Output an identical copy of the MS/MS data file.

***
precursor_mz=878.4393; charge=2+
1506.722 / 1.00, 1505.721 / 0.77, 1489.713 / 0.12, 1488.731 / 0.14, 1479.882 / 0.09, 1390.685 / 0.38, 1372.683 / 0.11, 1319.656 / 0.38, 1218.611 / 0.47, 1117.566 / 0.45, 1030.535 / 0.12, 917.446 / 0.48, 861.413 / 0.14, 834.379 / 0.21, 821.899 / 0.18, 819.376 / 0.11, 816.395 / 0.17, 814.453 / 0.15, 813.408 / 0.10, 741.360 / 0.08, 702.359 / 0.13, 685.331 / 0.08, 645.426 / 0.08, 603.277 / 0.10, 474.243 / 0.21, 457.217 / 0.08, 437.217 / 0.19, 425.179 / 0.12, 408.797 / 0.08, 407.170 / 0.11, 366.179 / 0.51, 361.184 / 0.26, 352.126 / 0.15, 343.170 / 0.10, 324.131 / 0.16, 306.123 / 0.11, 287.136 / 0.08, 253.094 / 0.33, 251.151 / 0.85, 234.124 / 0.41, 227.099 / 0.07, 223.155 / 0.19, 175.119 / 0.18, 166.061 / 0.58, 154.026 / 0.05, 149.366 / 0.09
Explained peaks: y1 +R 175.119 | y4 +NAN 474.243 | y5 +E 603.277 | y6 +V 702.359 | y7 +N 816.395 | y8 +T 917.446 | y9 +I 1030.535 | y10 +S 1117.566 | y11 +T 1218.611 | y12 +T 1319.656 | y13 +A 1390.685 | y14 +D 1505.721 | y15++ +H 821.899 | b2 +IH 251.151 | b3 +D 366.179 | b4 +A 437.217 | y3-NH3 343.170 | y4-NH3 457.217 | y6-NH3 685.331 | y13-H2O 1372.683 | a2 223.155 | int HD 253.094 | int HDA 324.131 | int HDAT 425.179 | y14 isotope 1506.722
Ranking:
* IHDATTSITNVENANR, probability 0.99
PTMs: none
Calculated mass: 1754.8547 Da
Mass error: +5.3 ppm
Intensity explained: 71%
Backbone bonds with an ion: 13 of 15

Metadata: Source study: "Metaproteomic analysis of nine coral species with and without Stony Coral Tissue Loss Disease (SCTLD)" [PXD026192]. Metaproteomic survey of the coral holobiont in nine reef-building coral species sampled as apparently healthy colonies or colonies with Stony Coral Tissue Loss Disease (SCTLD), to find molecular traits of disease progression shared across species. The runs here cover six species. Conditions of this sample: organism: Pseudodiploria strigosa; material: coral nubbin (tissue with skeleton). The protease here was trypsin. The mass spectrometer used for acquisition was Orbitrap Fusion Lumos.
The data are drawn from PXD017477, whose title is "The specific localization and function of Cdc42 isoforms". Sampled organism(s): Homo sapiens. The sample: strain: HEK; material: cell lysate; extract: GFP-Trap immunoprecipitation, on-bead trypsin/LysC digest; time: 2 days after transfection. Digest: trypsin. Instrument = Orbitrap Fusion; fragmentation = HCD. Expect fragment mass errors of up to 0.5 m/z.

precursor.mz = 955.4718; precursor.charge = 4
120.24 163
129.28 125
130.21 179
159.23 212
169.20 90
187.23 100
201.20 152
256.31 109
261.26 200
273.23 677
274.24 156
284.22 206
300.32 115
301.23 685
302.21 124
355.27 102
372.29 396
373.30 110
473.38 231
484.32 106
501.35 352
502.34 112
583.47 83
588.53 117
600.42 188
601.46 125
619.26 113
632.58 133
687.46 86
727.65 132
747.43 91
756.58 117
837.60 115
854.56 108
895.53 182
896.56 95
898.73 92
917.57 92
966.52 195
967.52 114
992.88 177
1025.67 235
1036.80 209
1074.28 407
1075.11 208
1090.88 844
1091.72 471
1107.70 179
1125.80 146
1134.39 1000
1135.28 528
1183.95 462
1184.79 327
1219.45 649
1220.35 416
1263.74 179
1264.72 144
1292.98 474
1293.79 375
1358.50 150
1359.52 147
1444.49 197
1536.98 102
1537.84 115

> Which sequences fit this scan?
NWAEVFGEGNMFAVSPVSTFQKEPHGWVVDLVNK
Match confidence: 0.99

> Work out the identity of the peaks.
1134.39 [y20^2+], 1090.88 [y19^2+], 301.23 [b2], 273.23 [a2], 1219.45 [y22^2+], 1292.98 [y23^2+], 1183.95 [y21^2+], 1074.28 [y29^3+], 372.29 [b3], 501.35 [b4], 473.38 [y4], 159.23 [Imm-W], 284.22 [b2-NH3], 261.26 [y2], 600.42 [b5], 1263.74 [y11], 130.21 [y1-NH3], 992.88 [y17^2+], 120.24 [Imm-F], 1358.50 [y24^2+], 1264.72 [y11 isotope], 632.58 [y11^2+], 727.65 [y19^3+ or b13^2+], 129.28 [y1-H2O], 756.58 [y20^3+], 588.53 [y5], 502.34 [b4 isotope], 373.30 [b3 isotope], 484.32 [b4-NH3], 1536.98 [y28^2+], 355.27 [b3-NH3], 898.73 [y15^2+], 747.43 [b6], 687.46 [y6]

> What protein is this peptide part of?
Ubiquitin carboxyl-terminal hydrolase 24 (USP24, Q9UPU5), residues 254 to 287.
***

precursor_mz=878.4393; charge=2+
1506.722 / 1.00, 1505.721 / 0.77, 1489.713 / 0.12, 1488.731 / 0.14, 1479.882 / 0.09, 1390.685 / 0.38, 1372.683 / 0.11, 1319.656 / 0.38, 1218.611 / 0.47, 1117.566 / 0.45, 1030.535 / 0.12, 917.446 / 0.48, 861.413 / 0.14, 834.379 / 0.21, 821.899 / 0.18, 819.376 / 0.11, 816.395 / 0.17, 814.453 / 0.15, 813.408 / 0.10, 741.360 / 0.08, 702.359 / 0.13, 685.331 / 0.08, 645.426 / 0.08, 603.277 / 0.10, 474.243 / 0.21, 457.217 / 0.08, 437.217 / 0.19, 425.179 / 0.12, 408.797 / 0.08, 407.170 / 0.11, 366.179 / 0.51, 361.184 / 0.26, 352.126 / 0.15, 343.170 / 0.10, 324.131 / 0.16, 306.123 / 0.11, 287.136 / 0.08, 253.094 / 0.33, 251.151 / 0.85, 234.124 / 0.41, 227.099 / 0.07, 223.155 / 0.19, 175.119 / 0.18, 166.061 / 0.58, 154.026 / 0.05, 149.366 / 0.09
Explained peaks: y1 +R 175.119 | y4 +NAN 474.243 | y5 +E 603.277 | y6 +V 702.359 | y7 +N 816.395 | y8 +T 917.446 | y9 +I 1030.535 | y10 +S 1117.566 | y11 +T 1218.611 | y12 +T 1319.656 | y13 +A 1390.685 | y14 +D 1505.721 | y15++ +H 821.899 | b2 +IH 251.151 | b3 +D 366.179 | b4 +A 437.217 | y3-NH3 343.170 | y4-NH3 457.217 | y6-NH3 685.331 | y13-H2O 1372.683 | a2 223.155 | int HD 253.094 | int HDA 324.131 | int HDAT 425.179 | y14 isotope 1506.722
Ranking:
* IHDATTSITNVENANR, probability 0.99
PTMs: none
Calculated mass: 1754.8547 Da
Mass error: +5.3 ppm
Intensity explained: 71%
Backbone bonds with an ion: 13 of 15

Metadata: Source study: "Metaproteomic analysis of nine coral species with and without Stony Coral Tissue Loss Disease (SCTLD)" [PXD026192]. Metaproteomic survey of the coral holobiont in nine reef-building coral species sampled as apparently healthy colonies or colonies with Stony Coral Tissue Loss Disease (SCTLD), to find molecular traits of disease progression shared across species. The runs here cover six species. Conditions of this sample: organism: Pseudodiploria strigosa; material: coral nubbin (tissue with skeleton). The protease here was trypsin. The mass spectrometer used for acquisition was Orbitrap Fusion Lumos.
The data are drawn from PXD017477, whose title is "The specific localization and function of Cdc42 isoforms". Sampled organism(s): Homo sapiens. The sample: strain: HEK; material: cell lysate; extract: GFP-Trap immunoprecipitation, on-bead trypsin/LysC digest; time: 2 days after transfection. Digest: trypsin. Instrument = Orbitrap Fusion; fragmentation = HCD. Expect fragment mass errors of up to 0.5 m/z.

precursor.mz = 955.4718; precursor.charge = 4
120.24 163
129.28 125
130.21 179
159.23 212
169.20 90
187.23 100
201.20 152
256.31 109
261.26 200
273.23 677
274.24 156
284.22 206
300.32 115
301.23 685
302.21 124
355.27 102
372.29 396
373.30 110
473.38 231
484.32 106
501.35 352
502.34 112
583.47 83
588.53 117
600.42 188
601.46 125
619.26 113
632.58 133
687.46 86
727.65 132
747.43 91
756.58 117
837.60 115
854.56 108
895.53 182
896.56 95
898.73 92
917.57 92
966.52 195
967.52 114
992.88 177
1025.67 235
1036.80 209
1074.28 407
1075.11 208
1090.88 844
1091.72 471
1107.70 179
1125.80 146
1134.39 1000
1135.28 528
1183.95 462
1184.79 327
1219.45 649
1220.35 416
1263.74 179
1264.72 144
1292.98 474
1293.79 375
1358.50 150
1359.52 147
1444.49 197
1536.98 102
1537.84 115

> Which sequences fit this scan?
NWAEVFGEGNMFAVSPVSTFQKEPHGWVVDLVNK
Match confidence: 0.99

> Work out the identity of the peaks.
1134.39 [y20^2+], 1090.88 [y19^2+], 301.23 [b2], 273.23 [a2], 1219.45 [y22^2+], 1292.98 [y23^2+], 1183.95 [y21^2+], 1074.28 [y29^3+], 372.29 [b3], 501.35 [b4], 473.38 [y4], 159.23 [Imm-W], 284.22 [b2-NH3], 261.26 [y2], 600.42 [b5], 1263.74 [y11], 130.21 [y1-NH3], 992.88 [y17^2+], 120.24 [Imm-F], 1358.50 [y24^2+], 1264.72 [y11 isotope], 632.58 [y11^2+], 727.65 [y19^3+ or b13^2+], 129.28 [y1-H2O], 756.58 [y20^3+], 588.53 [y5], 502.34 [b4 isotope], 373.30 [b3 isotope], 484.32 [b4-NH3], 1536.98 [y28^2+], 355.27 [b3-NH3], 898.73 [y15^2+], 747.43 [b6], 687.46 [y6]

> What protein is this peptide part of?
Ubiquitin carboxyl-terminal hydrolase 24 (USP24, Q9UPU5), residues 254 to 287.